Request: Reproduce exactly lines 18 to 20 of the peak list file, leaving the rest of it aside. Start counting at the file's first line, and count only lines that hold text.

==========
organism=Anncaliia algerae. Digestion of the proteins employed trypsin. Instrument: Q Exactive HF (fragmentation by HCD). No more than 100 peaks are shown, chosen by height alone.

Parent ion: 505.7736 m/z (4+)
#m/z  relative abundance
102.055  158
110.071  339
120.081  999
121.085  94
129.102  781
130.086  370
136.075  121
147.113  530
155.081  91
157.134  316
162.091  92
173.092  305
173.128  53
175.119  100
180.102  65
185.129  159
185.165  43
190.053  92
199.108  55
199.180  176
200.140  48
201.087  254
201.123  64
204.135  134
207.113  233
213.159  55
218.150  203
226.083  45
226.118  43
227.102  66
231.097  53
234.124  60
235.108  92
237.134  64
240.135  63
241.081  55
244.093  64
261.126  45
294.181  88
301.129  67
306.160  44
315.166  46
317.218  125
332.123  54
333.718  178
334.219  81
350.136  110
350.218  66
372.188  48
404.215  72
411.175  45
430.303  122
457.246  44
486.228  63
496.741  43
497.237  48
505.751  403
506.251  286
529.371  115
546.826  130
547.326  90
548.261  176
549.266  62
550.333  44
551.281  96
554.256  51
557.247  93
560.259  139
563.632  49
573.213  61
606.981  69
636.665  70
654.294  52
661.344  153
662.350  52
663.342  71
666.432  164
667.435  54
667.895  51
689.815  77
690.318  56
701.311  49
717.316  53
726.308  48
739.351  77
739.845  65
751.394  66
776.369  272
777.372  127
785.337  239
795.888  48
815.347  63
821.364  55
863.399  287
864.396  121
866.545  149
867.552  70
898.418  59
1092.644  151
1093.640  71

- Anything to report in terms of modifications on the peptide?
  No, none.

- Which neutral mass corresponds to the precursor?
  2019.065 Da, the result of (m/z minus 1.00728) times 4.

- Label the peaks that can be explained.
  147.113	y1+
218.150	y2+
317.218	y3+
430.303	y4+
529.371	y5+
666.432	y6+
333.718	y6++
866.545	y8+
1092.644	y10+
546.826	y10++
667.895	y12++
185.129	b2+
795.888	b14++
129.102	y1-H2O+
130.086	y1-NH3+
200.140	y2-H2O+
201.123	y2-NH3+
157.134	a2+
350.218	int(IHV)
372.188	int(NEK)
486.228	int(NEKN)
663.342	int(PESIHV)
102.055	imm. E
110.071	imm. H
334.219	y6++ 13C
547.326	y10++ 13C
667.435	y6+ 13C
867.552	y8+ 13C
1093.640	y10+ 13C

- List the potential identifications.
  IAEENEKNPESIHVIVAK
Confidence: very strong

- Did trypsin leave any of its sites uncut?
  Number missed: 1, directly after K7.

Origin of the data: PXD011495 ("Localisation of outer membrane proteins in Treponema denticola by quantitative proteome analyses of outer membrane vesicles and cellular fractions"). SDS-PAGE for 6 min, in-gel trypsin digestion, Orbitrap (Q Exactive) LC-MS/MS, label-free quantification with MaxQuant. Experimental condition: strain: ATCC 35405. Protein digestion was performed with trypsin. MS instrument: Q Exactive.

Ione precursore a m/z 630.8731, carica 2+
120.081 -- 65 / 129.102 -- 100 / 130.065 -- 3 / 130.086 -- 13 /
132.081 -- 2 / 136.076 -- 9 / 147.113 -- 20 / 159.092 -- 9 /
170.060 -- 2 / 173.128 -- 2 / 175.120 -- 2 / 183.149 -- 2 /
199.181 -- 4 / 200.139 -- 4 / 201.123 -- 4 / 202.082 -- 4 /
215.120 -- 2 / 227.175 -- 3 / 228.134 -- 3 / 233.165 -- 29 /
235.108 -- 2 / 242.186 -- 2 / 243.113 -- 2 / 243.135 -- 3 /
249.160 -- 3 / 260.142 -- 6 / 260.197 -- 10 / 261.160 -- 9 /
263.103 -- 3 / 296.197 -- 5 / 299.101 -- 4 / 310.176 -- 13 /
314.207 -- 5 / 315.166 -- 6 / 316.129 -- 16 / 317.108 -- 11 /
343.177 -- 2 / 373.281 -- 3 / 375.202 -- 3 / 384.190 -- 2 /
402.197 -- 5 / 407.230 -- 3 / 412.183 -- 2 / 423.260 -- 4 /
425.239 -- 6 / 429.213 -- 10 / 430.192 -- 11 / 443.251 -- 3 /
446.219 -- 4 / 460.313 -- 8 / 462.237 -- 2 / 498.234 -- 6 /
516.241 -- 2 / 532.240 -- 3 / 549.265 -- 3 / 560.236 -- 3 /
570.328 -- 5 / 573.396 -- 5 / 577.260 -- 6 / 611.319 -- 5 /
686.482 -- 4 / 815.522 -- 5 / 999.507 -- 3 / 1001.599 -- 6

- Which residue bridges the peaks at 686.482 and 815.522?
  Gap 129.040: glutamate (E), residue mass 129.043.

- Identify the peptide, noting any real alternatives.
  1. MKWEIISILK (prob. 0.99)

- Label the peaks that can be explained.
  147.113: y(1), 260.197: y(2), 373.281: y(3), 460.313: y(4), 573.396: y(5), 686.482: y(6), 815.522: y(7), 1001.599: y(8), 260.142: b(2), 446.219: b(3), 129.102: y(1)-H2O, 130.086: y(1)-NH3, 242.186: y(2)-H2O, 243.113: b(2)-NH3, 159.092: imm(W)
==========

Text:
180.102  65
185.129  159
185.165  43